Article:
Analogical Modeling

An exemplar-based approach to language

Editors
| Brigham Young University, Provo, Utah
| Brigham Young University, Provo, Utah
| Brigham Young University, Provo, Utah
HardboundAvailable
ISBN 9789027223623 (Eur) | EUR 125.00
ISBN 9781588113023 (USA) | USD 188.00
 
e-Book
ISBN 9789027296948 | EUR 125.00 | USD 188.00
 
Analogical Modeling (AM) is an exemplar-based general theory of description that uses both neighbors and non-neighbors (under certain well-defined conditions of homogeneity) to predict language behavior. This book provides a basic introduction to AM, compares the theory with nearest-neighbor approaches, and discusses the most recent advances in the theory, including psycholinguistic evidence, applications to specific languages, the problem of categorization, and how AM relates to alternative approaches of language description (such as instance families, neural nets, connectionism, and optimality theory). The book closes with a thorough examination of the problem of the exponential explosion, an inherent difficulty in AM (and in fact all theories of language description). Quantum computing (based on quantum mechanics with its inherent simultaneity and reversibility) provides a precise and natural solution to the exponential explosion in AM. Finally, an extensive appendix provides three tutorials for running the AM computer program (available online).
[Human Cognitive Processing, 10]  2002.  x, 416 pp.
Publishing status: Available
Table of Contents
List of contributors
ix
Introduction
Royal Skousen
1–8
Part I. The basics of Analogical Modeling
1. An overview of Analogical Modeling
Royal Skousen
11–26
2. Issues in Analogical Modeling
Royal Skousen
27–48
Part II. Psycholinguistic evidence for Analogical Modeling
3. Skousen’s analogical approach as an exemplar-based model of categorization
Steve Chandler
51–105
Part III. Applications to specific languages
4. Applying Analogical Modeling to the German plural
Douglas J. Wulf
109–122
5. Testing Analogical Modeling: The /k/~Ø alternation in Turkish
C. Anton Rytting
123–137
Part IV. Comparing Analogical Modeling with TiMBL
6. A comparison of two analogical models: Tilburg Memory-Based Learner versus Analogical Modeling
David Eddington
141–155
7. A comparison of Analogical Modeling to Memory-Based Language Processing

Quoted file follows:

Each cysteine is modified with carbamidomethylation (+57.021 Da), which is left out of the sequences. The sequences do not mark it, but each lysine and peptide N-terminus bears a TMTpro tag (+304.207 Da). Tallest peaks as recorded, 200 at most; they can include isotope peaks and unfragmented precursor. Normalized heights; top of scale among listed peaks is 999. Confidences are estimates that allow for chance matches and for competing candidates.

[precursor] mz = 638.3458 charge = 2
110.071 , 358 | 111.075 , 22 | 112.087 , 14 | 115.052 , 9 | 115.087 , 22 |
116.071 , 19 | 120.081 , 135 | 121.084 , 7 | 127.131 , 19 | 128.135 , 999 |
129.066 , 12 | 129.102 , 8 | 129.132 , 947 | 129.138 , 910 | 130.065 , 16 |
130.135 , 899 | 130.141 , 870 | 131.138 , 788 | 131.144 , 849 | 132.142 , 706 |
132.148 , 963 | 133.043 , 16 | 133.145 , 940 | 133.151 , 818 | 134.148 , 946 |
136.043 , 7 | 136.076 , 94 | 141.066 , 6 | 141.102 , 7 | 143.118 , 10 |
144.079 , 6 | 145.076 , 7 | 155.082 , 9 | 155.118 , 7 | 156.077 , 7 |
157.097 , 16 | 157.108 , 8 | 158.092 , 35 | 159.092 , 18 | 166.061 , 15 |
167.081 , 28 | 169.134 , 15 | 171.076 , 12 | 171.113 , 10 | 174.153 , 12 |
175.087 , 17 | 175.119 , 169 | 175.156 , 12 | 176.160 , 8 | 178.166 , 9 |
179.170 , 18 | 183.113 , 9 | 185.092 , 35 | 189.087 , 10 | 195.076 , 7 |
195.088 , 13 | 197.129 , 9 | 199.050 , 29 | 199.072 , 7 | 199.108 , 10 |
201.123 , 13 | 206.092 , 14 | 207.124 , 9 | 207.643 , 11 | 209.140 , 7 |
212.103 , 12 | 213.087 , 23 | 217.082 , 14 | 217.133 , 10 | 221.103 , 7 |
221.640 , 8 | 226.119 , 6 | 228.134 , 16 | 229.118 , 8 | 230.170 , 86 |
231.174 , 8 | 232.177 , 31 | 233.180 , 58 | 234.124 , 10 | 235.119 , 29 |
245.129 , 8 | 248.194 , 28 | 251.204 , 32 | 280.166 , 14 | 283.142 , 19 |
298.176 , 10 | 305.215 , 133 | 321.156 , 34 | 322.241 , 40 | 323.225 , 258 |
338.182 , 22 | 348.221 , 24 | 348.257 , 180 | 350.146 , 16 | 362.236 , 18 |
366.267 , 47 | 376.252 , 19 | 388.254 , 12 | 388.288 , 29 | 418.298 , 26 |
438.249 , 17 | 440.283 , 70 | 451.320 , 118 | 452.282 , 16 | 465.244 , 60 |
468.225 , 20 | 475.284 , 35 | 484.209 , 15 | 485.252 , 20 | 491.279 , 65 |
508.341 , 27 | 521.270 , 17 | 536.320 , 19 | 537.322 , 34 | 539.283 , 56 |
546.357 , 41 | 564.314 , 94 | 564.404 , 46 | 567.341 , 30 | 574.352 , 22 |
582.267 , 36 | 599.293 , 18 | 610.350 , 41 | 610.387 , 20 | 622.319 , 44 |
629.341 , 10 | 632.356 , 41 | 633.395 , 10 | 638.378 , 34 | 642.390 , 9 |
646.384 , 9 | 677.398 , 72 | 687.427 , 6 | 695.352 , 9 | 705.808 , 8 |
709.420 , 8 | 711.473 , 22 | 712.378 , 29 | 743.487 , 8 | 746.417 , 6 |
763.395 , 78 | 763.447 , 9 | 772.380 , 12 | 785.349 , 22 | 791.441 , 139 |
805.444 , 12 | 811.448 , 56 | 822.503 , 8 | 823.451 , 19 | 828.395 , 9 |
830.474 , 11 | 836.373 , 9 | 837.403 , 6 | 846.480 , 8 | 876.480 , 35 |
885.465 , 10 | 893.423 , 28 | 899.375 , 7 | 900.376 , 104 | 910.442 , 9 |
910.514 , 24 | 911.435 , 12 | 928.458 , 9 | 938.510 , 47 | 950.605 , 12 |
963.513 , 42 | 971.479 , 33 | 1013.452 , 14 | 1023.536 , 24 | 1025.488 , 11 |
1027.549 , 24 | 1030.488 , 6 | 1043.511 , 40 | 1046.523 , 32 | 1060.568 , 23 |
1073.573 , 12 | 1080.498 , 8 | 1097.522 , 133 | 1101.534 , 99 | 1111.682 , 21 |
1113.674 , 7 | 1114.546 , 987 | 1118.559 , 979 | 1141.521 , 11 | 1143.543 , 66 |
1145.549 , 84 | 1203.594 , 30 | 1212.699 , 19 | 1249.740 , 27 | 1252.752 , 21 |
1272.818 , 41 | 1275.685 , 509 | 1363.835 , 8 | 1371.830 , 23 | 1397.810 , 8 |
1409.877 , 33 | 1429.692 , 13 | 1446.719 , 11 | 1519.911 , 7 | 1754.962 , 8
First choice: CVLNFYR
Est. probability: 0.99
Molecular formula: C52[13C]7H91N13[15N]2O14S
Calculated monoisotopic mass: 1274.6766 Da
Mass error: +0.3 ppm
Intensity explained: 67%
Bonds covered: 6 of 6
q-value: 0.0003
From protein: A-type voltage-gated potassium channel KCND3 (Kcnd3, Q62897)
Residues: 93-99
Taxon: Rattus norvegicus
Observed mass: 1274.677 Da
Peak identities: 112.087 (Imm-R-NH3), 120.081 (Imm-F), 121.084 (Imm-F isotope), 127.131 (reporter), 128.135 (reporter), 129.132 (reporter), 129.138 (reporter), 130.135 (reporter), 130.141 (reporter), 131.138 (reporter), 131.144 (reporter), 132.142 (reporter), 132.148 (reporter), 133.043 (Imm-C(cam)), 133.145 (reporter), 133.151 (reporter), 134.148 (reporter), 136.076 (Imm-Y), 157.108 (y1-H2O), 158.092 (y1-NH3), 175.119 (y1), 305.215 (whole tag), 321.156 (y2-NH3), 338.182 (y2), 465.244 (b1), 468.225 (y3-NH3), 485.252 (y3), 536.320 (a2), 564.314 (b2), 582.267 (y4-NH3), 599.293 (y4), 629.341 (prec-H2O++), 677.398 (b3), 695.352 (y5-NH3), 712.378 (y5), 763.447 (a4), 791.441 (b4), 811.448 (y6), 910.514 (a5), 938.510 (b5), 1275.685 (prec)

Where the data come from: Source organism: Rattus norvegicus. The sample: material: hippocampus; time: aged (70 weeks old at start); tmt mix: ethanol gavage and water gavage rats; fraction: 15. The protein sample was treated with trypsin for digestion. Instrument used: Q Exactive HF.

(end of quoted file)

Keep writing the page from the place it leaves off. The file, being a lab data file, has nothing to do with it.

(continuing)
Walter Daelemans
157–179
8. Analogical hierarchy: Exemplar-based modeling of linkers in Dutch noun-noun compounds
Andrea Krott, Robert Schreuder and Harald Baayen
181–206
Part V. Extending Analogical Modeling
9. Expanding k -NN analogy with instance families
Antal van den Bosch
209–223
10. Version spaces, neural networks, and Analogical Modeling
Mike Mudrow
225–264
11. Exemplar-driven analogy in Optimality Theory
James Myers
265–300
12. The hope for analogous categories
Christer Johansson
301–316
Part VI. Quantum computing and the exponential explosion
13. Analogical Modeling and quantum computing
Royal Skousen
319–346
Part VII. Appendix
14. Data files for Analogical Modeling
Deryle Lonsdale
349–363
15. Running the Perl/C version of the Analogical Modeling program
Dilworth B. Parkinson
365–383
16. Implementing the Analogical Modeling algorithm
Theron Stanford
385–409
Index
411–416
“It used to be a cliche that language users produce and understand new utterances on the basis of analogies they construct with previous linguistic experiences. A formal articulation of the notion of analogy was, however, lacking for a long time. Skousen's explicit formulation of analogy has triggered a resurgence of interest in analogy-based language processing. This book does a wonderful job of combining a tutorial on analogical modeling with a state-of-the-art overview of the field. It should be read by all who are interested in the interface between language, cognition, and computation.”
“Analogy — one of the most intuitive but elusive processes in language learning and change is here confronted directly, given a formal implementation and shown to be the force behind rule-like

behavior.”
“The latest word on analogical modeling. This volume clearly distinguishes AM from both connectionism and symbolic rule systems.”
“This book succeeds extremely well in providing the reader with a tutorial on analogical modeling (AM) and the state-of-the art of the field, and is especially interesting for computational linguists.”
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ARNDT-LAPPE, SABINE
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Milin, Petar, Emmanuel Keuleers & Dušica Đurđević
2011. Allomorphic responses in Serbian pseudo-nouns as a result of analogical learning. Acta Linguistica Hungarica 58:1  pp. 65 ff. Crossref logo
Nesset, Tore & Anastasia Makarova
2014. Testing the Semantic Homogeneity Constraint: Analogical change and Russian verbs. Journal of Historical Linguistics 4:2  pp. 161 ff. Crossref logo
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2017.  In Acquiring Sociolinguistic Variation [Studies in Language Variation, 20],  pp. 267 ff. Crossref logo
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2014. Explaining tense marking changes in Swedish verbs: An application of two analogical computer models. Journal of Historical Linguistics 4:2  pp. 192 ff. Crossref logo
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2013. Analogy in the emergence of intrusive-r in English. English Language and Linguistics 17:1  pp. 55 ff. Crossref logo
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This list is based on CrossRef data as of 01 may 2020. Please note that it may not be complete. Sources presented here have been supplied by the respective publishers. Any errors therein should be reported to them.

Subjects
BIC Subject: CF – Linguistics
BISAC Subject: LAN009000 – LANGUAGE ARTS & DISCIPLINES / Linguistics / General
U.S. Library of Congress Control Number:  2002028283